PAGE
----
Jim Bohn, Broan-Nutone
First, get very familiar with your contest update. Second, plan and practice for the competition.
Dan Quiter, welding trainer
Career Cluster: Health Science
This career cluster is focused on planning, managing, and providing therapeutic services, diagnostic services, health informatics, support services and biotechnology research and development.
Follow the Technical Standards. Pay close attention to instructions from the contest technical committee chair. Remember that even though the scenarios are not real, you should perform any skill as if it were a real situation. Be prepared. Ask questions before beginning the skill. Properly fix anything that was missed during the skill demonstration prior to ending the skill. Relax. Remember, you are a state gold medal winner, and you are here competing as a national contestant! Good Luck!
Jill Henning, Health Careers Cluster Chair, New Mexico Junior College
Emergency Medical Technician (EMT)
Everyone should practice due diligence, social distancing and washing hands or using hand sanitizer regularly. During the competition, when students are sitting in the waiting area to be called for a station, do not talk with anyone outside of the contest area. It might look like you are receiving information about your contest.
Charlotte Bush, AmeriMed Ambulance Company
Know the First Aid and CPR Emergency Care Standards used by the American Heart Association, American Red Cross and other national training programs. Relax and enjoy yourself. You have worked hard to get to this competition.
Becky Tyler, ETC Solutions
Health Knowledge Bowl
Do review the Technical Standards for the competition. Study for the test, practice the flow of competition and dress appropriately for both the orientation and contest. Practice whispering to your team. Don’t arrive late or unprepared.
Elizabeth Dannen, Pierce County Skills Center (Wash.)
Health Occupations Professional Portfolio
Practice your timing. Don’t lose points by going over the allotted time. Dress in SkillsUSA competition clothing according to the written guidelines. Your portfolio must be in an official SkillsUSA 1-inch, 3-ring loose-leaf binder. Make sure the pages are numbered within your portfolio.
Terry Doss, Tennessee College of Applied Technology Nashville
Competitors at any competition should remember they are the boss of the situation when they are in that space. Do not look at the scenario as a test but instead as a moment in time that you can control. If the scenario is to take vital signs, then treat the scenario and the patient as your family member and do your best. Remember that in the medical field, educating the patient is key. Never walk in and just start the procedure. Instead, establish a rapport by introducing yourself to the patient, explain what you will be doing and why. This allows the patient to feel confident in your knowledge and skill. Be sure to follow all directives, as this creates a better chance you will get everything done that is asked of you. One last thing: breathe!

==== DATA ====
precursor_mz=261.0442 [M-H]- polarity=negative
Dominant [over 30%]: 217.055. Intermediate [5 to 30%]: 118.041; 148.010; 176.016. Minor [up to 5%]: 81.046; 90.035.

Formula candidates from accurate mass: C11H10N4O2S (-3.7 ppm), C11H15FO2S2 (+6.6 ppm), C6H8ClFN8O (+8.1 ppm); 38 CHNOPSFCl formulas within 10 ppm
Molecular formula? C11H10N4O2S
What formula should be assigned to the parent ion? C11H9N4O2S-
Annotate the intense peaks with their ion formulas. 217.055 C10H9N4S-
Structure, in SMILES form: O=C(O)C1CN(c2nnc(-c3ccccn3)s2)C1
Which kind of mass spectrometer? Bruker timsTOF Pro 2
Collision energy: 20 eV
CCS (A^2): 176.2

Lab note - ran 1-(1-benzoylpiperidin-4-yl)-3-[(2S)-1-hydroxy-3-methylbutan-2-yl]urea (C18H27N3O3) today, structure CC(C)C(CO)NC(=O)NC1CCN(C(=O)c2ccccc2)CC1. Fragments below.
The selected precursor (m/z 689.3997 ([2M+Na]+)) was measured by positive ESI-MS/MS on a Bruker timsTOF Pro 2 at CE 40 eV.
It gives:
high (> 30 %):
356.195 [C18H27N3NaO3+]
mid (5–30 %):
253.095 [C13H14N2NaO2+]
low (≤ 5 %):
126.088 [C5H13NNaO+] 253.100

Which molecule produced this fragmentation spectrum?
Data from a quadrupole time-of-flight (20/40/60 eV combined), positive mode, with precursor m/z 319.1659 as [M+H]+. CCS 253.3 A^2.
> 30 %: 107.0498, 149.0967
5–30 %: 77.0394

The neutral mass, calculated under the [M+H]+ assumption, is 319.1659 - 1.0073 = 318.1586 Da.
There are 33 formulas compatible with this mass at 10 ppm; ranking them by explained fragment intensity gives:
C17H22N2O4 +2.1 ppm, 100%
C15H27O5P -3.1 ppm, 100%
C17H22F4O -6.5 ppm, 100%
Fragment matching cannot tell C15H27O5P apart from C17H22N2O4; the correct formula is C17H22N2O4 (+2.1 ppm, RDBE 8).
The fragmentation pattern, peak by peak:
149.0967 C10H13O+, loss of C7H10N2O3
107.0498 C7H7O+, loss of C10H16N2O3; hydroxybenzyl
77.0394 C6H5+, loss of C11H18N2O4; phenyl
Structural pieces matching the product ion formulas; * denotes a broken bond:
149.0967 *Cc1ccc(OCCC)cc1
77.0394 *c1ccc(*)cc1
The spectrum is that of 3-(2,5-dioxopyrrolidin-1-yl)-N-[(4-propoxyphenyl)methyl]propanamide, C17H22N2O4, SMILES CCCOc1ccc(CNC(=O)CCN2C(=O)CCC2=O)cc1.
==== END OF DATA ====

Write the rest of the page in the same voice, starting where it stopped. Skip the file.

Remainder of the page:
Diana Kendrick, Eagles Landing Health/Atria Medical Institute, Ga.
Career Cluster: Hospitality and Tourism
This career cluster is focused on the management, marketing and operations of restaurants and other food services; lodging; attractions; recreation events and travel-related services.
Practice is key, but always practice with a goal in mind for each work session. Focus on one key element of the competition and perfect that piece. Then as you continue practicing, put all the pieces together. Make sure to read and understand the contest rules. Create a timeline for the day and follow it while practicing. Relax and have fun!
Greg Beachey, Youthentity
First and foremost, remember to have some fun! Restaurant service is about demonstrating high-level technique and customer interaction. The students that tend to score the highest are the ones who are prepared to demonstrate both.
Sheila Hyde-Clower, Dallas (Texas) College
Career Cluster: Human Services
This career cluster is focused on preparing for employment that relates to families and human needs such as counseling and mental health services, family and community services, personal care and consumer services.
Read the Technical Standards and know the contest rules and items needed for the contest. Then just breathe, relax and have fun.
Lorrie Simon, The Burmax Company
Community Action Project, Community Service Project and Employment Application Process
Practice! Make sure you have a backup way to present your project if your technology does not work on contest day. Leave your cellphone and smartwatch with your advisor. For community service, make sure you have masks, hand sanitizer and water for all contestants.
Rahsaan Gomes-McCreary , The Providence (R.I.) Public Schools
Early Childhood Education
Do review the Technical Standards for both materials and attire. Prepare closely with your advisor. Read all communication from SkillsUSA. Don’t assume anything.
Gloria Benitez, ECE Instructor (retired)
Career Cluster: Information Technology